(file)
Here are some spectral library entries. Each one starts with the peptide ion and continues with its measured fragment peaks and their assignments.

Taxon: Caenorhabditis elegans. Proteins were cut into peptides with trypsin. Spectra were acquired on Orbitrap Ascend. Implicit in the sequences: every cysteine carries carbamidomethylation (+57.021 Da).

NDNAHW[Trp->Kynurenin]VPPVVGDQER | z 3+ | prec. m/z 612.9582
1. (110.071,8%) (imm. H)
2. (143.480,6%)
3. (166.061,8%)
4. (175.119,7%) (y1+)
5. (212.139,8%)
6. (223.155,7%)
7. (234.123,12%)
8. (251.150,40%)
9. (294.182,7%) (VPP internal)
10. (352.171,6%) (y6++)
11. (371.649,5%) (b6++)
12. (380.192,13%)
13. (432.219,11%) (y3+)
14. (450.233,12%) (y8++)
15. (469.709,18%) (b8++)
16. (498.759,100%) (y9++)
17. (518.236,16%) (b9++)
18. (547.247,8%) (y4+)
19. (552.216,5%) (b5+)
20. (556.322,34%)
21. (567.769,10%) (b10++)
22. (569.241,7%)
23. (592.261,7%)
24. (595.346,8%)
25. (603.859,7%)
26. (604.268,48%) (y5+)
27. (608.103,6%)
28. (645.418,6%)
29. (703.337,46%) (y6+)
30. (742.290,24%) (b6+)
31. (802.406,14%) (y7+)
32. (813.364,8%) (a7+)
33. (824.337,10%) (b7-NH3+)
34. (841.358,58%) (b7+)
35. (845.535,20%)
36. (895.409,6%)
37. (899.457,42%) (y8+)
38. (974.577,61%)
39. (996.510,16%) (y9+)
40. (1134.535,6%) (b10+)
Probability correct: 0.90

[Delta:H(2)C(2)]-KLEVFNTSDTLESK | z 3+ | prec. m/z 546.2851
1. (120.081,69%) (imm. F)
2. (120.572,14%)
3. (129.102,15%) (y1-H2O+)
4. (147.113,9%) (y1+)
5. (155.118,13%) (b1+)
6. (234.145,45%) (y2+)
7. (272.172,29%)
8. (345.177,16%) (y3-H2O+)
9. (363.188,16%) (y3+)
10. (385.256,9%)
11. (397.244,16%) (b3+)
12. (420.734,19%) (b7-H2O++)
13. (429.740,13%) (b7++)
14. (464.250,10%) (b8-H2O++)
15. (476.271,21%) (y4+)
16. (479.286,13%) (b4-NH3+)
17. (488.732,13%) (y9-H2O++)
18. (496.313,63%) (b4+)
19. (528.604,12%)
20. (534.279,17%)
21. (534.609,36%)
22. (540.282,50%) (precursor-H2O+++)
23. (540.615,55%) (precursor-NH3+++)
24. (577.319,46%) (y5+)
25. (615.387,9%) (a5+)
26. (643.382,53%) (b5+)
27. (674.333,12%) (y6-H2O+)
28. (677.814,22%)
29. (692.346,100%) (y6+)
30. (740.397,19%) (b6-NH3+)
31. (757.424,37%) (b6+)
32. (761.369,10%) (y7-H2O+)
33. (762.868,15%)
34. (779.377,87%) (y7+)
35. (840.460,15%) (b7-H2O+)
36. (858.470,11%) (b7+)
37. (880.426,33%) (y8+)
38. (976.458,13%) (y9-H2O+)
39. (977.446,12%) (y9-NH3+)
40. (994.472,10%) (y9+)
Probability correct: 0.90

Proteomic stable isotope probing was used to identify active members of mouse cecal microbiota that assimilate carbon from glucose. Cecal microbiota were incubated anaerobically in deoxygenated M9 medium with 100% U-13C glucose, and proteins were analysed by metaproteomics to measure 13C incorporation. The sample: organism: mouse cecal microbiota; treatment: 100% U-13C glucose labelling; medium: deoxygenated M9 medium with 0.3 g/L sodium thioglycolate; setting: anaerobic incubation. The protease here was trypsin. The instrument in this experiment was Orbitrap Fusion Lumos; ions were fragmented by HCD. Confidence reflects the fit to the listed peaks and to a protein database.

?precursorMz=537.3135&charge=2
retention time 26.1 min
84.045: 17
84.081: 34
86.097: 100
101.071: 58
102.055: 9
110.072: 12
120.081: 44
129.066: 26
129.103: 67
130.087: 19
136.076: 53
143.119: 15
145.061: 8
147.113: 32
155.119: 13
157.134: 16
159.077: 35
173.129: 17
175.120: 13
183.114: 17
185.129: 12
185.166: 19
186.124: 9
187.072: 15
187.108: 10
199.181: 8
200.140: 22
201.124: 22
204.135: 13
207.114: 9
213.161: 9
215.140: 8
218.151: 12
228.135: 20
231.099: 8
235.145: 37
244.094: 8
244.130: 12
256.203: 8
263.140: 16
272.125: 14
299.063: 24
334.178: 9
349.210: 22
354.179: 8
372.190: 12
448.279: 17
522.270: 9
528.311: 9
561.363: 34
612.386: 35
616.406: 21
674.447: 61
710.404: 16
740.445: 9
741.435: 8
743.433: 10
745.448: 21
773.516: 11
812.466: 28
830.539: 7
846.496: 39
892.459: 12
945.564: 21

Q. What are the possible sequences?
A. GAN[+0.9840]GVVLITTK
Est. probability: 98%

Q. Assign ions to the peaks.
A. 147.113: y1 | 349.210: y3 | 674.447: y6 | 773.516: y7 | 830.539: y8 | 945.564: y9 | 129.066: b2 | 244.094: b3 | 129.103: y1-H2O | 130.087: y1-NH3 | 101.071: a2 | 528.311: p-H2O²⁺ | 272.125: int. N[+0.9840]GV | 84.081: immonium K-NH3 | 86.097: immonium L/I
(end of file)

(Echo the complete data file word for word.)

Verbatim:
Here are some spectral library entries. Each one starts with the peptide ion and continues with its measured fragment peaks and their assignments.

Taxon: Caenorhabditis elegans. Proteins were cut into peptides with trypsin. Spectra were acquired on Orbitrap Ascend. Implicit in the sequences: every cysteine carries carbamidomethylation (+57.021 Da).

NDNAHW[Trp->Kynurenin]VPPVVGDQER | z 3+ | prec. m/z 612.9582
1. (110.071,8%) (imm. H)
2. (143.480,6%)
3. (166.061,8%)
4. (175.119,7%) (y1+)
5. (212.139,8%)
6. (223.155,7%)
7. (234.123,12%)
8. (251.150,40%)
9. (294.182,7%) (VPP internal)
10. (352.171,6%) (y6++)
11. (371.649,5%) (b6++)
12. (380.192,13%)
13. (432.219,11%) (y3+)
14. (450.233,12%) (y8++)
15. (469.709,18%) (b8++)
16. (498.759,100%) (y9++)
17. (518.236,16%) (b9++)
18. (547.247,8%) (y4+)
19. (552.216,5%) (b5+)
20. (556.322,34%)
21. (567.769,10%) (b10++)
22. (569.241,7%)
23. (592.261,7%)
24. (595.346,8%)
25. (603.859,7%)
26. (604.268,48%) (y5+)
27. (608.103,6%)
28. (645.418,6%)
29. (703.337,46%) (y6+)
30. (742.290,24%) (b6+)
31. (802.406,14%) (y7+)
32. (813.364,8%) (a7+)
33. (824.337,10%) (b7-NH3+)
34. (841.358,58%) (b7+)
35. (845.535,20%)
36. (895.409,6%)
37. (899.457,42%) (y8+)
38. (974.577,61%)
39. (996.510,16%) (y9+)
40. (1134.535,6%) (b10+)
Probability correct: 0.90

[Delta:H(2)C(2)]-KLEVFNTSDTLESK | z 3+ | prec. m/z 546.2851
1. (120.081,69%) (imm. F)
2. (120.572,14%)
3. (129.102,15%) (y1-H2O+)
4. (147.113,9%) (y1+)
5. (155.118,13%) (b1+)
6. (234.145,45%) (y2+)
7. (272.172,29%)
8. (345.177,16%) (y3-H2O+)
9. (363.188,16%) (y3+)
10. (385.256,9%)
11. (397.244,16%) (b3+)
12. (420.734,19%) (b7-H2O++)
13. (429.740,13%) (b7++)
14. (464.250,10%) (b8-H2O++)
15. (476.271,21%) (y4+)
16. (479.286,13%) (b4-NH3+)
17. (488.732,13%) (y9-H2O++)
18. (496.313,63%) (b4+)
19. (528.604,12%)
20. (534.279,17%)
21. (534.609,36%)
22. (540.282,50%) (precursor-H2O+++)
23. (540.615,55%) (precursor-NH3+++)
24. (577.319,46%) (y5+)
25. (615.387,9%) (a5+)
26. (643.382,53%) (b5+)
27. (674.333,12%) (y6-H2O+)
28. (677.814,22%)
29. (692.346,100%) (y6+)
30. (740.397,19%) (b6-NH3+)
31. (757.424,37%) (b6+)
32. (761.369,10%) (y7-H2O+)
33. (762.868,15%)
34. (779.377,87%) (y7+)
35. (840.460,15%) (b7-H2O+)
36. (858.470,11%) (b7+)
37. (880.426,33%) (y8+)
38. (976.458,13%) (y9-H2O+)
39. (977.446,12%) (y9-NH3+)
40. (994.472,10%) (y9+)
Probability correct: 0.90

Proteomic stable isotope probing was used to identify active members of mouse cecal microbiota that assimilate carbon from glucose. Cecal microbiota were incubated anaerobically in deoxygenated M9 medium with 100% U-13C glucose, and proteins were analysed by metaproteomics to measure 13C incorporation. The sample: organism: mouse cecal microbiota; treatment: 100% U-13C glucose labelling; medium: deoxygenated M9 medium with 0.3 g/L sodium thioglycolate; setting: anaerobic incubation. The protease here was trypsin. The instrument in this experiment was Orbitrap Fusion Lumos; ions were fragmented by HCD. Confidence reflects the fit to the listed peaks and to a protein database.

?precursorMz=537.3135&charge=2
retention time 26.1 min
84.045: 17
84.081: 34
86.097: 100
101.071: 58
102.055: 9
110.072: 12
120.081: 44
129.066: 26
129.103: 67
130.087: 19
136.076: 53
143.119: 15
145.061: 8
147.113: 32
155.119: 13
157.134: 16
159.077: 35
173.129: 17
175.120: 13
183.114: 17
185.129: 12
185.166: 19
186.124: 9
187.072: 15
187.108: 10
199.181: 8
200.140: 22
201.124: 22
204.135: 13
207.114: 9
213.161: 9
215.140: 8
218.151: 12
228.135: 20
231.099: 8
235.145: 37
244.094: 8
244.130: 12
256.203: 8
263.140: 16
272.125: 14
299.063: 24
334.178: 9
349.210: 22
354.179: 8
372.190: 12
448.279: 17
522.270: 9
528.311: 9
561.363: 34
612.386: 35
616.406: 21
674.447: 61
710.404: 16
740.445: 9
741.435: 8
743.433: 10
745.448: 21
773.516: 11
812.466: 28
830.539: 7
846.496: 39
892.459: 12
945.564: 21

Q. What are the possible sequences?
A. GAN[+0.9840]GVVLITTK
Est. probability: 98%

Q. Assign ions to the peaks.
A. 147.113: y1 | 349.210: y3 | 674.447: y6 | 773.516: y7 | 830.539: y8 | 945.564: y9 | 129.066: b2 | 244.094: b3 | 129.103: y1-H2O | 130.087: y1-NH3 | 101.071: a2 | 528.311: p-H2O²⁺ | 272.125: int. N[+0.9840]GV | 84.081: immonium K-NH3 | 86.097: immonium L/I